There was much talk among tax professionals and taxpayers at this time last year about the new foreign reporting requirements issued by Canada Revenue Agency, which result in the completion and filing of Form T1135, the Foreign Income Verification Statement. As governments are increasingly looking for unreported income derived from offshore investments, CRA took the step of requesting more detailed information with respect to individuals’ foreign assets.
The basis for reporting of foreign assets to CRA is still the same and entails answering the following question on the second page of the Federal tax return:
Did you own or hold foreign property at any time in 2014 with a total cost of more than CAN$100,000? (emphasis added).
The more common types of foreign property to be reported include: foreign stocks and bonds, bank accounts held outside of Canada, foreign real estate, excluding foreign real estate for personal use only, and interests in non-resident trusts.
There are a couple of significant changes with respect to completing and filing Form T1135 for 2014 vs. 2013. First, the deadline to file the form this year is April 30, 2015. With the major changes implemented to the 2013 version of the form, CRA extended the deadline last year to July 31, 2014. Equally important is the elimination of the T5/T3 reporting exception for 2014 and subsequent taxation years. This reporting exception simplified the completion of the 2013 form as it allowed a taxpayer to check a box, thereby eliminating the requirement to provide details on individual foreign securities, as long as the foreign securities in question generated income that was reported on a T5/T3 slip.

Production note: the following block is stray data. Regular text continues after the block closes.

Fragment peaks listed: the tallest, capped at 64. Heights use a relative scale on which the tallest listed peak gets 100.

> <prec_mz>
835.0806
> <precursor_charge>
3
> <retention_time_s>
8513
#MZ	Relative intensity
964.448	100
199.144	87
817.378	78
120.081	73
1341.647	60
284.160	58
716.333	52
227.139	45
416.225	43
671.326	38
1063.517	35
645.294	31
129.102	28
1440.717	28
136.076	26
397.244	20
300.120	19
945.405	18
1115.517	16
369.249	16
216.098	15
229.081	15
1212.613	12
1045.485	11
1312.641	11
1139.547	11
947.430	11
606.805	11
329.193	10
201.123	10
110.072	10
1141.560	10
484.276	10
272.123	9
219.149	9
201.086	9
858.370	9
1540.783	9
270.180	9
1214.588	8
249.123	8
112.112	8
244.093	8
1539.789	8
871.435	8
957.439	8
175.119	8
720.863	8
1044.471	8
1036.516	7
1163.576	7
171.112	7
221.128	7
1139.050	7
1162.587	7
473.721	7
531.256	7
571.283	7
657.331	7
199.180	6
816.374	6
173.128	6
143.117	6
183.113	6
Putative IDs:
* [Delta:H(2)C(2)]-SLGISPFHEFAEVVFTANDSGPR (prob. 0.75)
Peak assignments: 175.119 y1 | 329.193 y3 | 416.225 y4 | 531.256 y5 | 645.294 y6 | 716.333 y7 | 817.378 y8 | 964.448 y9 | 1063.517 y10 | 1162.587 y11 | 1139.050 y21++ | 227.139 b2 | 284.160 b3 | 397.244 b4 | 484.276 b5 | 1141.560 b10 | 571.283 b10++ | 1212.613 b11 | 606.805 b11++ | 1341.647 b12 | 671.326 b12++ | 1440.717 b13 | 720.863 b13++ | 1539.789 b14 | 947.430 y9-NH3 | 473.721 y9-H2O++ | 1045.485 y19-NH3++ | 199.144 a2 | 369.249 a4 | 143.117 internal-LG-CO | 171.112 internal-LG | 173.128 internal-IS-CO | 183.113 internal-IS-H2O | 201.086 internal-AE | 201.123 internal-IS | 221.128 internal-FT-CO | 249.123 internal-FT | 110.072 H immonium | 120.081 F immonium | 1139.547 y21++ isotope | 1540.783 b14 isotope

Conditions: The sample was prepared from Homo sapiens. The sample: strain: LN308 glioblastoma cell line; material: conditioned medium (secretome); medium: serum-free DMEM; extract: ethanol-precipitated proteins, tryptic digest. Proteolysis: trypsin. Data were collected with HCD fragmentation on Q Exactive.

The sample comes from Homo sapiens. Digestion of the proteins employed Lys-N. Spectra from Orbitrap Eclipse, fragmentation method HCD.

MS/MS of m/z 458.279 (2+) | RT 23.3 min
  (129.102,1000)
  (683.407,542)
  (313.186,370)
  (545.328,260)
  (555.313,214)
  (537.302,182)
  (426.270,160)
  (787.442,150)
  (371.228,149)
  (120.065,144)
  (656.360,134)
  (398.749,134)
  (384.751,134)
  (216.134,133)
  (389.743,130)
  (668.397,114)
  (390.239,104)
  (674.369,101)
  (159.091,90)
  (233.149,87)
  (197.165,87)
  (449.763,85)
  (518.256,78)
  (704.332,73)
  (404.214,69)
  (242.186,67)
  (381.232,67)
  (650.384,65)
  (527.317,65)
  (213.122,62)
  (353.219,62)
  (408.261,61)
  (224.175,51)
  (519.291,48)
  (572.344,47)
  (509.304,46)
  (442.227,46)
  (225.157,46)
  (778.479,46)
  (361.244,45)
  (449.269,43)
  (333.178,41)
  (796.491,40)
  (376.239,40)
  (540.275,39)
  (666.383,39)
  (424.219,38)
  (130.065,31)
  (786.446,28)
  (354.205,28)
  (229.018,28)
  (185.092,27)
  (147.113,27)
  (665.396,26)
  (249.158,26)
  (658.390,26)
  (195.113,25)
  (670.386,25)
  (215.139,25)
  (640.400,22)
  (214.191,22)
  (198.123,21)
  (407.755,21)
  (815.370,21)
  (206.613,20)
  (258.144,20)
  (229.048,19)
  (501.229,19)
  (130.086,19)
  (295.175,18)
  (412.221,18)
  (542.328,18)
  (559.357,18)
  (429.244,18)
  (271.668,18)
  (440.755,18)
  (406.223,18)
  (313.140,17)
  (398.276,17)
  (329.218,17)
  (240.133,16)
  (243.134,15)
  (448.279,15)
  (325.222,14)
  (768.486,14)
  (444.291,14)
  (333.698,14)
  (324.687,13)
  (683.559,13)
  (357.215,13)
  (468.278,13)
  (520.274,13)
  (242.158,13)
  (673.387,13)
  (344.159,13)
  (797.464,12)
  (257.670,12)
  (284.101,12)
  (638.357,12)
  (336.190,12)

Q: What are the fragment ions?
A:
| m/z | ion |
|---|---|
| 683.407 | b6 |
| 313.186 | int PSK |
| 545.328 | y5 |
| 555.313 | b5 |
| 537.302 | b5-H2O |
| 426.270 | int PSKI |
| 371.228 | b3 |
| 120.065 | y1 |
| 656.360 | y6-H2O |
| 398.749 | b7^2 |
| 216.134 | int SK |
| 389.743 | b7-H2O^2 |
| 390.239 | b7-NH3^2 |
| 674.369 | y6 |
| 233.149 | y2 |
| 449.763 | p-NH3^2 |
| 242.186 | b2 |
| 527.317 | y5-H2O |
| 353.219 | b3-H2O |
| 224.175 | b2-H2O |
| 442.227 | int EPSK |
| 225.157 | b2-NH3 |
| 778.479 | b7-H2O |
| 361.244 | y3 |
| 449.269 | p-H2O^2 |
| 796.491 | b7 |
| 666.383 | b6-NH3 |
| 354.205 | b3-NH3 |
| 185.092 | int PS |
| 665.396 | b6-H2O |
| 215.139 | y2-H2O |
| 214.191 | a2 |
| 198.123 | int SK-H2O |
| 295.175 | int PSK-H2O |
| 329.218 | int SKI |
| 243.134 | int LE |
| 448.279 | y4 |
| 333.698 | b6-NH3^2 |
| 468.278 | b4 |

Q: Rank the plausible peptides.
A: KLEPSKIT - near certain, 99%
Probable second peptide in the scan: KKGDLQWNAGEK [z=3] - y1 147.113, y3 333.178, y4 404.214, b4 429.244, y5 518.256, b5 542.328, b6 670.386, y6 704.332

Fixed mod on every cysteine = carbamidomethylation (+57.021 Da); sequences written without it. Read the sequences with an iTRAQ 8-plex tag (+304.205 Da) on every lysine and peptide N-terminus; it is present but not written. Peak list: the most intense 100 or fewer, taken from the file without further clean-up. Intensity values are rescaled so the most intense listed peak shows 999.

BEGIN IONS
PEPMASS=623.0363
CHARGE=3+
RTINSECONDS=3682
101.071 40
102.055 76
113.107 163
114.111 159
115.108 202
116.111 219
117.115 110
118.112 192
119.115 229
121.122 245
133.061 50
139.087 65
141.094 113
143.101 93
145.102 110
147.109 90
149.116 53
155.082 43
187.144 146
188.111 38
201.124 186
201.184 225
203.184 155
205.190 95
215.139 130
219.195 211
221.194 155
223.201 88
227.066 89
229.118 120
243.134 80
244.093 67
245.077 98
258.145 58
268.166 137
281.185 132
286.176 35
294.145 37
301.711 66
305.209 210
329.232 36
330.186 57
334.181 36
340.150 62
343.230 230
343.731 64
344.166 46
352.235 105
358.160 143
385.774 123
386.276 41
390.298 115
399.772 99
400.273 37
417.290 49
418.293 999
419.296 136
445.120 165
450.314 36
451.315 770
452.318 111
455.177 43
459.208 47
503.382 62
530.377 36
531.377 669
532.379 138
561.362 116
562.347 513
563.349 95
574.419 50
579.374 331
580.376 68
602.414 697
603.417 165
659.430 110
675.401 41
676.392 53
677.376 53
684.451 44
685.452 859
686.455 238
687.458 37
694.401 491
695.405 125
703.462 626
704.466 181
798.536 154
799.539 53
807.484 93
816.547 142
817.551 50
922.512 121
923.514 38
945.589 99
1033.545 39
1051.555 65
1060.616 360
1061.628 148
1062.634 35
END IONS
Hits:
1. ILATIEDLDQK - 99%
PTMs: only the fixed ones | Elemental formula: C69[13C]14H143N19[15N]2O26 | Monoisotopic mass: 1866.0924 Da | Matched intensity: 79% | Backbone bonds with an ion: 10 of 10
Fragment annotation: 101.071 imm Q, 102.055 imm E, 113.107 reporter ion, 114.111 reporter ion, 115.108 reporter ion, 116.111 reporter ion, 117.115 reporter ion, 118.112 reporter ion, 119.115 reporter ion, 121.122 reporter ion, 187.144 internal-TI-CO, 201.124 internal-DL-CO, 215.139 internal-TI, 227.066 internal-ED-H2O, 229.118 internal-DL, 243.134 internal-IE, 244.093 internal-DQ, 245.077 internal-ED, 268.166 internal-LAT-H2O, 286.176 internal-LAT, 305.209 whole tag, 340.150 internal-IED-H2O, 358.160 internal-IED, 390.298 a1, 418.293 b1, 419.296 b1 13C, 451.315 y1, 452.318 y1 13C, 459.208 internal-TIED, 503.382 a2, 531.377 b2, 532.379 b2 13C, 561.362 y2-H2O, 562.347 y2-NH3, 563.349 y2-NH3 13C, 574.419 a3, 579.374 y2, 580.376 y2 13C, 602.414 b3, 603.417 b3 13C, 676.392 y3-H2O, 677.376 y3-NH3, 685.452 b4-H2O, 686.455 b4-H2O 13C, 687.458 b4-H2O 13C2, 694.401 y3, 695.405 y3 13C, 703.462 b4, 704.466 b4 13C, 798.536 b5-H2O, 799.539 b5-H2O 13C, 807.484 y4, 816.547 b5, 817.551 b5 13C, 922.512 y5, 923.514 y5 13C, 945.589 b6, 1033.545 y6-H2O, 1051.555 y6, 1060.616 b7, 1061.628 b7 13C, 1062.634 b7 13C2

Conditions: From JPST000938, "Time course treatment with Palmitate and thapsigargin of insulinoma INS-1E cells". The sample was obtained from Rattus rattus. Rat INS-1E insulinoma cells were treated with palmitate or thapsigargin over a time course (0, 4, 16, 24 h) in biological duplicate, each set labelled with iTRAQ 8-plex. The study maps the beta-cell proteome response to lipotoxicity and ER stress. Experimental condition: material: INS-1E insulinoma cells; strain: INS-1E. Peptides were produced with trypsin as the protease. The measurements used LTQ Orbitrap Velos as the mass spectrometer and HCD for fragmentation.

- For the 2014 taxation year, there are two options for reporting foreign securities on Form T1135:
For each foreign security, report the country of origin, highest cost amount during the year, year-end cost amount, income (i.e., dividends or interest paid) and capital gains realized;
- For each country of origin, report on an aggregate basis the following for securities held: highest market value during the year, market value at the end of the year, income and capital gains realized. Note that this method can be used only when the foreign securities are being held with a Canadian registered securities dealer or a Canadian trust company.
For larger portfolios or those that are actively traded, the work involved could be quite time-consuming. Some financial institutions and brokerages are providing reports to facilitate completion of Form T1135.
Given the penalties for not filing, filing late or omitting to report foreign assets, it is best to have this done by a professional. For example, penalties for failure to file due to gross negligence can amount to $1,000 per month to a maximum of $24,000.
As always, when in doubt, please seek professional advice.